Brutal measures to consolidate power in the wake of a disputed election suggest that Iran’s hardline conservative establishment will not alter its course on the country’s secretive nuclear programme.
Analysts are concerned that although fraud in last week’s presidential election was obvious, scientists may be as little as five years away from developing believable election results.
Working in a vast, subterranean laboratory, an army of theoretical psephologists has constructed a large hadron Mackerras pendulum, which can synthesise two-party-preferred swings that do not occur in nature.
Should Iran possess the secret to an imperceptibly rigged election, there’s no telling what dangerous policies will be enacted in the name of the Iranian people. The government may even go crazy and get nuclear weapons.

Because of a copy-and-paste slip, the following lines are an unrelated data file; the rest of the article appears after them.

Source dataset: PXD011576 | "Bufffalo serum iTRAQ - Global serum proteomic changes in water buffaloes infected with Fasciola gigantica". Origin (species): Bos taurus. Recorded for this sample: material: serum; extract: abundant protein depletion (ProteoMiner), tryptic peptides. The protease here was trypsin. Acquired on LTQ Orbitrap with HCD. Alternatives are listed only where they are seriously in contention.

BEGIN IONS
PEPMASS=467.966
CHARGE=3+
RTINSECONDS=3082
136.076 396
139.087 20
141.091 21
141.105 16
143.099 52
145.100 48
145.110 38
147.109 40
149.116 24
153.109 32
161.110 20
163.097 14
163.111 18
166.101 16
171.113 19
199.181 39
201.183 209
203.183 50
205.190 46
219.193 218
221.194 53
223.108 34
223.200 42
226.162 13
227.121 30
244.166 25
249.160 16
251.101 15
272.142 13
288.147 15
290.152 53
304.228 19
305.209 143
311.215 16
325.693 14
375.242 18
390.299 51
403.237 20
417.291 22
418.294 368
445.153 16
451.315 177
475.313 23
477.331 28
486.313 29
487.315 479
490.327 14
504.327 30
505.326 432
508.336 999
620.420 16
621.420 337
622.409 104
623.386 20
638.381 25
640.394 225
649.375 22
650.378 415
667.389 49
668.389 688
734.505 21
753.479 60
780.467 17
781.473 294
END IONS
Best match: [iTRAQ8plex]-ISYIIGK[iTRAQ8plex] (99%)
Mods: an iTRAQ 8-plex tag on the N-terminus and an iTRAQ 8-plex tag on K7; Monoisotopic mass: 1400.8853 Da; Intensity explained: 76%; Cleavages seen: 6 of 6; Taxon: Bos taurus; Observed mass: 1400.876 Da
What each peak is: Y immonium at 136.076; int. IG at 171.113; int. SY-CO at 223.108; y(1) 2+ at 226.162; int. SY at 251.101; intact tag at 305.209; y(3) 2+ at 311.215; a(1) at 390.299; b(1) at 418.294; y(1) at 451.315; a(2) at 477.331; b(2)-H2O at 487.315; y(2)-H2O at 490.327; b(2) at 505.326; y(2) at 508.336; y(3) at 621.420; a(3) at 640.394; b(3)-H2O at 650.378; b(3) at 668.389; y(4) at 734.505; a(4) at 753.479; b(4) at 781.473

Iran’s 1979 constitution gives significant authority to a gathering of senior clerics called the Guardians Council. The Guardians can exclude candidates they deem to be a threat, including women, liberals and any man who’s had a shave in the past 30 years.
The big issue in this election was the economy. Tough times have forced many in the discount Persian rug sector to announce that they were closing down and absolutely must clear all stock by Sunday.
Since polling booths closed, security forces have begun rounding up opposition figures, closing newspapers and even blocking social network Facebook. This latter move reflects Supreme Leader Ali Khamenei’s anger at not getting in quickly enough to reserve “ali” as his Facebook username.